first look around your office and count how many people are "over 50" (or over 45) as a % of the total, then swag the odds of your being one of those % when you get there. In tech, always have a Plan B.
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Old 11-14-2017, 06:22 PM   #9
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^

Plus don't mention the 90's to anyone outside of this forum, keep em guessing, and keep it so you don't at least Look "over 50".

In my MC, if you were over 50 in IT, and you weren't a higher level VP, your days were numbered.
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Old 11-14-2017, 11:07 PM   #10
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^ So true, after I was 45 I dyed my hair to look younger. I was the oldest around, except for some of the company owners.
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Old 11-15-2017, 06:08 AM   #11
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Plus don't mention the 90's to anyone outside of this forum, keep em guessing, and keep it so you don't at least Look "over 50".

In my MC, if you were over 50 in IT, and you weren't a higher level VP, your days were numbered.
This is true of so many industries, not just IT.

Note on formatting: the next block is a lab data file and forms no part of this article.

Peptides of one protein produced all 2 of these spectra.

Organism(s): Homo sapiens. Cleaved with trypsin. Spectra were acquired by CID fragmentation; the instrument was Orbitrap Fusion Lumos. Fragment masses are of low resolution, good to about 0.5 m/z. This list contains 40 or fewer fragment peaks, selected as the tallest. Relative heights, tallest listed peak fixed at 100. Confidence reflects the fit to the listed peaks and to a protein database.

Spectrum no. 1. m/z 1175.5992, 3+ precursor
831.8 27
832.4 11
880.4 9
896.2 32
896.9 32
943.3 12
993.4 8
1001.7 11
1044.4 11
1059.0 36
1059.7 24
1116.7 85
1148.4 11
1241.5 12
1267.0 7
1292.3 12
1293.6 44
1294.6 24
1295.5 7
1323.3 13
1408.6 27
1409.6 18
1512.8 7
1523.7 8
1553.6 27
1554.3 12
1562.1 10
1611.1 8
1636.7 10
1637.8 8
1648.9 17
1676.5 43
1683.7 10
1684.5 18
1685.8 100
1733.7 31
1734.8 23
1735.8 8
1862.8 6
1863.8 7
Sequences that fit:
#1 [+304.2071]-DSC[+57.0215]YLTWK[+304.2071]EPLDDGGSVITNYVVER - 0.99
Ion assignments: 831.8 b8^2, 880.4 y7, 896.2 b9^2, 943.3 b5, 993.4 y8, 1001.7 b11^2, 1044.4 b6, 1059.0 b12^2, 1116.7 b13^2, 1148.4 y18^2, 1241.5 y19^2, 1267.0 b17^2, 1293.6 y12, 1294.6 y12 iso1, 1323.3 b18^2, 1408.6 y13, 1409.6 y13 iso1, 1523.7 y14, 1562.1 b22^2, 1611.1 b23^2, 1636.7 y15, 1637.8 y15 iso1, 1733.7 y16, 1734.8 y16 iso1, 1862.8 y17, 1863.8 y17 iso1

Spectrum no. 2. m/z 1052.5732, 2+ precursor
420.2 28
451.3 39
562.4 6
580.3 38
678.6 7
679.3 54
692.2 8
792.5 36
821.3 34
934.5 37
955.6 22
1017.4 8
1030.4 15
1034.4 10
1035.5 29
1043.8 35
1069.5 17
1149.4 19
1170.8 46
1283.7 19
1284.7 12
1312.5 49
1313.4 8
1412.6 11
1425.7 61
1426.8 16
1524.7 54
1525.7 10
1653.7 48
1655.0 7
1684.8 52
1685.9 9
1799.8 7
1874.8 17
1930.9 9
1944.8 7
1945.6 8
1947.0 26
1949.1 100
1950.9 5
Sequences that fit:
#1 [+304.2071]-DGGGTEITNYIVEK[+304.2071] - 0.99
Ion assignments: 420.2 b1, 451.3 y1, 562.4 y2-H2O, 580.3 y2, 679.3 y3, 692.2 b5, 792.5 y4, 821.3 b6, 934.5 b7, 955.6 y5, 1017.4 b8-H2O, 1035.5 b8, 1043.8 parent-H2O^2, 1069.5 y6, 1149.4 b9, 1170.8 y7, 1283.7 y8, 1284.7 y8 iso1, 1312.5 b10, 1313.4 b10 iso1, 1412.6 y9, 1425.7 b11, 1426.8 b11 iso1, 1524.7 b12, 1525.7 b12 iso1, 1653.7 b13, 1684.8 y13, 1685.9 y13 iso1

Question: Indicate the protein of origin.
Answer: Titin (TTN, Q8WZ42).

Pretty sad that so many companies engage in illegal discrimination. Racist and sexist employment practices are greatly reduced (although still persist), but employers seem to get away with overt, systemic ageism.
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Old 11-15-2017, 10:52 AM   #12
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When I left my tech job at 49 I had a couple of conversations with younger co-workers who asked why I was leaving.

Among a few reasons I always mentioned that tech is a job for younger folks. They hadn't really noticed, but after talking with me, a few of them came to the same conclusion. Hopefully, they are now planning appropriately.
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Old 11-15-2017, 06:10 PM   #13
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I'm in quasi-tech. Long story.
Everyone thinks I'm younger than I am (46yo). I guess it helps I haven't started greying in a big way yet, just a couple of along the side that I pluck. But so true, so many of my former colleagues were pushed out in their 50's.

I've got a soft target date for retirement (~50yo) and I've calculated everything against it:
Number of months left, number of days left, number of actual work days left (subtracting weekends, vacation days, and stats), how many paychecks left, how much income and benefits left, etc.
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Old 11-15-2017, 06:22 PM   #14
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I am still in IT, but more on the tech support/consulting side. Things are a little different here - our clients seem to prefer older people to support their projects, particularly "older/new technology integration/migration" activities. They see the equation "grey hair=experience=most likely not to panic and more likely to remain calm at whatever happens".